|What, me worry?|
A politician can be forgiven a few miscues, after all he or she is trying to appeal to a large cross-section of voters and it is easy to get lost in his or her own rhetoric from time to time. However, this presidential campaign looks like it will keep Politifact very busy.
The problem is that candidates don't seem to work from the same set of data. They present conflicting reports, if they bother to do so at all, on everything from the Affordable Care Act to Climate Change. It's not like this data can't be checked. For matters concerning the government, we have the Government Accounting Office, or GAO, which is bipartisan. For matters of science, we have a variety of esteemed sources to draw from. But, if these facts don't play into your political message, they tend to be discarded, so the candidates will turn to other less reliable sources in an attempt to bolster their arguments.
So far, Ted Cruz has been the loosest with the facts, according to Politifact, which found him to be wrong a whopping 68% of the time. True or mostly true a miserable 17% of the time. But, Ted doesn't have to worry too much because the conservative echo chamber has gone out of its way to paint Politifact as a "liberal" institution, therefor not to be trusted.
This has proved very convenient for conservatives, who view any criticism coming from the "lamestream" media, as Sarah Palin fondly put it, as biased. The only news source to be trusted is Fox News. Yet, even on their favorite network, Republican candidates find themselves being called out by Chris Wallace, Megyn Kelly, and Juan Williams. The most recent example was Chris Wallace taking Rick Santorum to task for questioning the Pope on global warming. This normally friendly venue for conservative politicians has become a rather slippery slope for presidential wannabes.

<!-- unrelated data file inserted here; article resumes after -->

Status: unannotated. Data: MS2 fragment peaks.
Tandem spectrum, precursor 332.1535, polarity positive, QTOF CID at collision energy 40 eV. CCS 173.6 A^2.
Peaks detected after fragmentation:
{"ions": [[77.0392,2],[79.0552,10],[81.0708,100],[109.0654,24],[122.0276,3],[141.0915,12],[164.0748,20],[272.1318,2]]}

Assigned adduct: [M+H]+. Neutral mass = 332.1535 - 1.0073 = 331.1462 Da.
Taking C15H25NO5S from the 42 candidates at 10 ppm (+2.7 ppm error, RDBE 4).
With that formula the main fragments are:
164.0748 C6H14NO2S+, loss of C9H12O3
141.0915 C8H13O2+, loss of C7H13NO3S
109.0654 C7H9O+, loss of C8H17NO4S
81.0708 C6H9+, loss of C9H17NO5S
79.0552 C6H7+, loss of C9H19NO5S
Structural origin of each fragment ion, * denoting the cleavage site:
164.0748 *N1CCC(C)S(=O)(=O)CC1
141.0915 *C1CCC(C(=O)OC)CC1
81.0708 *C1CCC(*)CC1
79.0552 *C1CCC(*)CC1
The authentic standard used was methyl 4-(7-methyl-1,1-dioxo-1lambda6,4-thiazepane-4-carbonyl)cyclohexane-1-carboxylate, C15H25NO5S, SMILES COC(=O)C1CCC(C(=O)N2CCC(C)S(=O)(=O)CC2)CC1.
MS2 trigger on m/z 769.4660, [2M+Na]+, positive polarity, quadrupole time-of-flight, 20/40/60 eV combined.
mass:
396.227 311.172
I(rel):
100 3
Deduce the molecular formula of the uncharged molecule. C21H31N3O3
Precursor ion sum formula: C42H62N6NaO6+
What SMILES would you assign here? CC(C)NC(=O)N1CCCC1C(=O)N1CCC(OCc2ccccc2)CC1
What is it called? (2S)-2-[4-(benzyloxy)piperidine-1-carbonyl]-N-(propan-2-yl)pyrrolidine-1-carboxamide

It is nice to see Fox challenge these candidates, because many of them avoid the "lamestream" press out of fear of being grilled on their positions, which in most cases run counter to conventional wisdom. Still, Fox gives these politicians far too much leeway to squirm out of their more contentious statements, giving Jeb Bush four tries to distance himself from his brother George on the Iraq War. Now, Jeb seems to be standing by his father, not his brother on Foreign Policy. We can only wish our teachers had allowed us so many make-up exams in high school.
In a long campaign, which will drag out until next summer's conventions, these candidates can only hope that the electorate will forget their early miscues and remember what they said last. Unfortunately, as Mitt found out in 2012, it doesn't work that way. There are rival campaigns who will remind you of each and every misstep along the way. It's kind of like your mother correcting your version of a past event in front of your friends. It can be quite embarrassing. Mitt was never able to live down his 47% comment.
What these candidates seem to forget is that when you cater to the lowest common denominator of your political base, it is hard to effectively overcome these gaffes on a national stage. This isn't a Congressional district race or even a State Senate of Governor's race. This is a Presidential race in which you have to appeal to a broad cross-section of the country.
Knowing this, you would think presidential candidates would be more careful on the campaign trail. Sadly, no. You have compulsive liars like Ted Cruz and those who try to get away with one from time to time, thinking no one will call them on it. After all, they can always say they misspoke, or blame the liberal press for taking their words out of context.